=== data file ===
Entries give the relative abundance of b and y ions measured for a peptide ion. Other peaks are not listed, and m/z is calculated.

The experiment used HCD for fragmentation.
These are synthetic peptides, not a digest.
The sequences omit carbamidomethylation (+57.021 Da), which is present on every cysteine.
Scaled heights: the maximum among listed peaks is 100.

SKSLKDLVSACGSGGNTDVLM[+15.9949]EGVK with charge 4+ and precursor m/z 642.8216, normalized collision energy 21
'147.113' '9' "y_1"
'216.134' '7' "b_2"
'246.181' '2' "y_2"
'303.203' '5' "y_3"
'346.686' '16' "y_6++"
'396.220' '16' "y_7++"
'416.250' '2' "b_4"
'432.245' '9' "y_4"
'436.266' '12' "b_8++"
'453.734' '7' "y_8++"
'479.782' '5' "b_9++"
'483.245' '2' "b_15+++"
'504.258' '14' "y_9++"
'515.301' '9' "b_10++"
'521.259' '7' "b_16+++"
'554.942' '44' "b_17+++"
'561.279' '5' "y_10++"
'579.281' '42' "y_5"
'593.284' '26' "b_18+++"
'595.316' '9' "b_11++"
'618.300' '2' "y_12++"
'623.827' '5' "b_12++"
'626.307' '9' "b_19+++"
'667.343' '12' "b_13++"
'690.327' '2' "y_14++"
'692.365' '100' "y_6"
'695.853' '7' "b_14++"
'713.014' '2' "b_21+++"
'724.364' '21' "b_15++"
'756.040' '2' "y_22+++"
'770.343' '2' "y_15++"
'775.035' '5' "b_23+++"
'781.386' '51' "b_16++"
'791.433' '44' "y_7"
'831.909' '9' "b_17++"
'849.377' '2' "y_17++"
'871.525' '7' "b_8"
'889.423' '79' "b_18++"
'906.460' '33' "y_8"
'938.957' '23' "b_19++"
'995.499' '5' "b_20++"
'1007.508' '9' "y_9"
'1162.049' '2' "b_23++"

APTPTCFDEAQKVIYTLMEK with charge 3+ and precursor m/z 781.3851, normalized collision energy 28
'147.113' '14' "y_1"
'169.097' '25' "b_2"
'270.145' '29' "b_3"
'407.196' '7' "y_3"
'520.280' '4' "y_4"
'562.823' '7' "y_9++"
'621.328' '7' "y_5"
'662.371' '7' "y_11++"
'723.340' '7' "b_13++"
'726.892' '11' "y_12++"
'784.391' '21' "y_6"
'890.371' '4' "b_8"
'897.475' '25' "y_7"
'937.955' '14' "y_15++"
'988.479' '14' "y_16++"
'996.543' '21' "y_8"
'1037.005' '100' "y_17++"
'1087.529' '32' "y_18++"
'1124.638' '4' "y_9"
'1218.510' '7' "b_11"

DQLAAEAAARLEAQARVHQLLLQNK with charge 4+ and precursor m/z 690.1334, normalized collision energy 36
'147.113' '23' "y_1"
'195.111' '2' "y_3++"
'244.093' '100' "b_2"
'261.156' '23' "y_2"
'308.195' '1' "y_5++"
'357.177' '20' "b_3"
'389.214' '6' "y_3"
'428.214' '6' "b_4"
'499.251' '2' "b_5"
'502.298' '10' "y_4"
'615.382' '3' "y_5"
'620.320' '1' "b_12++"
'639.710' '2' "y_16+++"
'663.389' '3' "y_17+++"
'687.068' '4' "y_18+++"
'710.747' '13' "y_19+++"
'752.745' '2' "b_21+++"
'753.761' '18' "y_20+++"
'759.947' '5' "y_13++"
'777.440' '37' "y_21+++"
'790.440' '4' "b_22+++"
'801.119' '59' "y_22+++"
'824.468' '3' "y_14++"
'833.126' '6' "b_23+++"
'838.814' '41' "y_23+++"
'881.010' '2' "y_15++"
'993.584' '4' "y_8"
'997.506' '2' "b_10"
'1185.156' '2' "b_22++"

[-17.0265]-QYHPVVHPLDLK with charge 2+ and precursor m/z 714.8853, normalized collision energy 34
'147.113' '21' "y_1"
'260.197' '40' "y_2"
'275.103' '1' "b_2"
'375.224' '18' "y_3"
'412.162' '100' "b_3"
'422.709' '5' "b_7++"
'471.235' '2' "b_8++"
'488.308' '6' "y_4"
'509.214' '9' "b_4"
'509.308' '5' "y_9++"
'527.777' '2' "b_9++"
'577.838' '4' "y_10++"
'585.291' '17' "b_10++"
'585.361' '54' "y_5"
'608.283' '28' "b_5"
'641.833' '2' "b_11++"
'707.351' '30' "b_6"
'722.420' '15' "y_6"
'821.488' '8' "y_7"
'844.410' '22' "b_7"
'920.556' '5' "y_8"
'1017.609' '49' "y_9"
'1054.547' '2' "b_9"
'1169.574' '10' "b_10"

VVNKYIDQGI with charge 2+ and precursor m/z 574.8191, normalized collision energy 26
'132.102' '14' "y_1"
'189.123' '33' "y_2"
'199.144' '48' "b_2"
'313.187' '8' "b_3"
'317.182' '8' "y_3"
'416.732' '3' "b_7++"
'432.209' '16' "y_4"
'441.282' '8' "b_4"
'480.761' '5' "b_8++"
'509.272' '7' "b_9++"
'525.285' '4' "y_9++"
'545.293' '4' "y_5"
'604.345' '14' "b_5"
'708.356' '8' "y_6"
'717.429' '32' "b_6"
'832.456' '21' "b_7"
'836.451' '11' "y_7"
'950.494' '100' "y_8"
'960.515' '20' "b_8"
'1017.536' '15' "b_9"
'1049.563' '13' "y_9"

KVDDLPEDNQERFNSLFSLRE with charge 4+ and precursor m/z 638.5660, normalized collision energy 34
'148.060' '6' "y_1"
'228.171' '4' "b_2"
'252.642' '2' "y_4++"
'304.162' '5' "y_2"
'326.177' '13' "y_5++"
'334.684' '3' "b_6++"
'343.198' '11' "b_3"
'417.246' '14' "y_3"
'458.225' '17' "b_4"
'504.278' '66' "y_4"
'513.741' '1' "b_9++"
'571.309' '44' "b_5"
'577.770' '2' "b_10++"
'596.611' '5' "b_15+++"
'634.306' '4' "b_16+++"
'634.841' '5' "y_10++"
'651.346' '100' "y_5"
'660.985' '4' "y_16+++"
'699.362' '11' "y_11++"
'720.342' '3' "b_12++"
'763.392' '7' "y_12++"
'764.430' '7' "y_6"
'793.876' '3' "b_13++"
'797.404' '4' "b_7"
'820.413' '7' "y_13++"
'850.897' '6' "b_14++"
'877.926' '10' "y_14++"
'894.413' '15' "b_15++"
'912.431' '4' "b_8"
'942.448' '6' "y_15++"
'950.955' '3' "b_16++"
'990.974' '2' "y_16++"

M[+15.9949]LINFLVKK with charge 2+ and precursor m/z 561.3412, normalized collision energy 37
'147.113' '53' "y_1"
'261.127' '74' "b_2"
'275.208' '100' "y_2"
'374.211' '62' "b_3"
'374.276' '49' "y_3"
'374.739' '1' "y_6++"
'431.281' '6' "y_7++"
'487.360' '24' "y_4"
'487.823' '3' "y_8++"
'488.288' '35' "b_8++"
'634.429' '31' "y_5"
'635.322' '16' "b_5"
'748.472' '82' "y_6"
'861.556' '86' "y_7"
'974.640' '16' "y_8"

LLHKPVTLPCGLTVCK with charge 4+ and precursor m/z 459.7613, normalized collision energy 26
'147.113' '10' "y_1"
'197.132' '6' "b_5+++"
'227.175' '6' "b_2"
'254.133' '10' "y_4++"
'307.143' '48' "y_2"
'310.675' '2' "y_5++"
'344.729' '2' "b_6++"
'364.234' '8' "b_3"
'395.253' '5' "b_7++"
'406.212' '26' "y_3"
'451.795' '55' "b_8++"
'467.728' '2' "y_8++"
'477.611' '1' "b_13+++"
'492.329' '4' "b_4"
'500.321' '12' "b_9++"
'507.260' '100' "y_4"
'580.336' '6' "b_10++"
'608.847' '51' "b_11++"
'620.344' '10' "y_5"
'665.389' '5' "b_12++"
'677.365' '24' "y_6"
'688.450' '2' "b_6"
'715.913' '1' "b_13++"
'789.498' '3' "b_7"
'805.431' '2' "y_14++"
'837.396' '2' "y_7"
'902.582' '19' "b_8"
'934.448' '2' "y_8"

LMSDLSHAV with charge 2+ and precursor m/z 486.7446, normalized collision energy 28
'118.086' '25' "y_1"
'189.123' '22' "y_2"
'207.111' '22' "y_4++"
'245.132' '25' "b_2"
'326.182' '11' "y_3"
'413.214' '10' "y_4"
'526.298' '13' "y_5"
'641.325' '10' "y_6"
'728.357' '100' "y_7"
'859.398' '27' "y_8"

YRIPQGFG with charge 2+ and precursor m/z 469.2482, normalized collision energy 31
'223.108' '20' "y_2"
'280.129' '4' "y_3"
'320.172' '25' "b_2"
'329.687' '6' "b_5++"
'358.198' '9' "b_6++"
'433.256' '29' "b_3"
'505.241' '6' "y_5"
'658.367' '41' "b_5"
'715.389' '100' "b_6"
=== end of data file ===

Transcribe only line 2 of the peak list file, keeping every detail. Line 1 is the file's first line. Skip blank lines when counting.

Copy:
The experiment used HCD for fragmentation.